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At a glance: Niger

In Niger, birth registration takes a big step forward

Learn how strengthening of the civil registry and efforts to reach remote and nomadic communities in Niger are ensuring that more children realize a basic right: having a birth certificate.  Download this video


By Nathalie Prévost & Charlotte Arnaud

Across even the remotest regions of Niger, a birth registration initiative has expanded the reach of government services and enabled a more secure future for the country’s youngest citizens.

© UNICEF Video
A mobile court hearing for nomadic communities in northern Niger. The hearings, in which officials visit remote areas, bring birth registration to communities where such services are often out of reach.

TAHOUA, Niger, 10 December 2013 – It’s a celebration day in the villages of Tabalak and Akoubounou, in north-western Niger. After months of waiting, around 600 children are getting their birth certificates delivered from the villages’ primary schools.

Ilhidji Athamane’s son is one of the children. Mr. Athamane lost his son’s birth certificate, so when he had the opportunity, he attended a mobile court hearing in Tabalak, organized by the Civil Registry Office.

“It is concrete proof of his existence in our community,” the father explains while waving the piece of paper in his hand.

His son goes to school, but without this precious document it would be impossible for him to take his exams, go to university, or get a national identity card, a driving license, a passport or a job. Having a birth certificate is a basic right – it is official and permanent proof of a person’s existence.

“You never know what the future holds – travels, a move, opportunities,” Mr. Athamane says. “It’s reinsuring to know that my children have their ID documents.”

A vast territory

The registration project began partly in response to a geographical problem. With a vast and landlocked territory poorly served by government administration, and with a high rate of illiteracy among the population, the Civil Registry Office faced significant challenges reaching out to households across Niger.

In 2007 there were 2,169 civil registry centres. That figure has now tripled. Nowadays, according to Deouda Aboubacar, National Director of Niger’s Civil Registry Office, each of the country’s 266 communes has its own civil registration officer, paid with local funds..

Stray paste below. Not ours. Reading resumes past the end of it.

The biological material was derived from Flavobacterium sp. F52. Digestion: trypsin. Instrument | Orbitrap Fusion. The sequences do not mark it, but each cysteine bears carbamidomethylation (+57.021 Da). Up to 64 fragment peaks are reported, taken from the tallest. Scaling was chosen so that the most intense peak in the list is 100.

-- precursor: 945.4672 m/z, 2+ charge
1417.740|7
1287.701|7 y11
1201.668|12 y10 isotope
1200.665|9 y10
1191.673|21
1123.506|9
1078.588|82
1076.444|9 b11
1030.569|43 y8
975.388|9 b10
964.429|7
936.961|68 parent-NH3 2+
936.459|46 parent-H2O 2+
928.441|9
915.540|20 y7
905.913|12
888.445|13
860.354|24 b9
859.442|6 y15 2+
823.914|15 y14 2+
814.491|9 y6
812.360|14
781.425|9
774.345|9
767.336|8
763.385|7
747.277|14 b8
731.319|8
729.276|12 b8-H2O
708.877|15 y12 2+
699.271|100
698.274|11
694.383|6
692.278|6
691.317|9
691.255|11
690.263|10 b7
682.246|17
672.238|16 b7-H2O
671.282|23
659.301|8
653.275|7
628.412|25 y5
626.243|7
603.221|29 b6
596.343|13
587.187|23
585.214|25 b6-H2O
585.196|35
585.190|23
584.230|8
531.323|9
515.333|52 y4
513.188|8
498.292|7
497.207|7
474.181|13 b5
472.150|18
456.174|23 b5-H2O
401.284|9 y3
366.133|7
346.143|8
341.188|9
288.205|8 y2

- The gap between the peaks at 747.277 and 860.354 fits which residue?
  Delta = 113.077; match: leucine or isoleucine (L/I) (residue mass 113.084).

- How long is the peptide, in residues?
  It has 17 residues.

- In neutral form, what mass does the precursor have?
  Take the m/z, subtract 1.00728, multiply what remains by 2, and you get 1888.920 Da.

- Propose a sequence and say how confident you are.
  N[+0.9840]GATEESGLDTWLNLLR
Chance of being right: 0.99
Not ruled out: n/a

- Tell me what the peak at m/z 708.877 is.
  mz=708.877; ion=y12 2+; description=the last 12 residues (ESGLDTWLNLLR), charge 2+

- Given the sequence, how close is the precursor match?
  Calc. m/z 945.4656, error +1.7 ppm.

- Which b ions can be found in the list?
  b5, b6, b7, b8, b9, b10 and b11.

Thanks to efforts made by the Niger Government and its partners, including UNICEF and the European Union, the proportion of children registered has jumped from 32 per cent in 2006 to 64 per cent in 2012.

© UNICEF Video
With an improved system of birth registration in place – including registration in places of birth, such as health centres and maternities – efforts are focusing on reaching missed children.

“With the strengthening of the birth registration system and the increase of mobile court hearings, the Civil Registry Office really took off,” says Moctar Moussa Saley, Regional Director of the Civil Registry Office in Tahoua. “It now offers an improved service, closer to the populations, especially to the most remote ones. We have been receiving a lot of positive feedback.”

Health centres, maternity clinics and hospitals register new births as well. It has not always been so simple – as Mr. Saley explains, tradition forbids naming a child before baptism, which takes place seven days after birth. In addition, to account for distances between administrative centres and pastoral areas, which can be hundreds of kilometres, the law permits a 30-day declaration period.

For those millions of people who were not registered at birth, the mobile courts provide free hearings. Between 2009 and 2011, more than 600,000 judgments were delivered to children under 18.

An opportunity for all

More and more local representatives understand the importance of these civil status documents. They provide demographic information and statistical data that are crucial for planning, decision making and monitoring of policies designed to protect, educate and treat children.

Inizdane Mohamadou is a school director. Only three of his 104 pupils have a birth certificate. He came to the mobile court hearing of Akoubounou, 14 km from his school, to make sure that his pupils get their documents.

“All of the children are not here, because of the transportation cost, but the chief of village and I tried to bring as many as we could with our own means,” he explains. “We did it for our community, for our children, to help them with their education, so that they could find a job later on. It’s an opportunity for all of us.”

Khamed Attayoub is the mayor of Akoubounou, a commune of 47,000 inhabitants with 27 schools in an area of 5,300 square kilometres. This huge territory is a challenge for the civil registry agent, but the mayor remains optimistic. 

“We have registration centres in 20 villages of the commune and a civil registry agent that goes from one to another, thanks to a motorcycle financed by UNICEF,” he says. “With the ongoing decentralization process, communes have a strong interest in civil registration. We have a major role to play, notably with sensitization at village level. It’s also important to be involved with the follow-up, to make sure that we are not excluding anyone.”

These are the first mobile court hearings in Akoubounou, and they provided birth certificates to more than 300 pupils from nomadic primary schools, opening doors for their future.



UNICEF Photography: Birth registration & school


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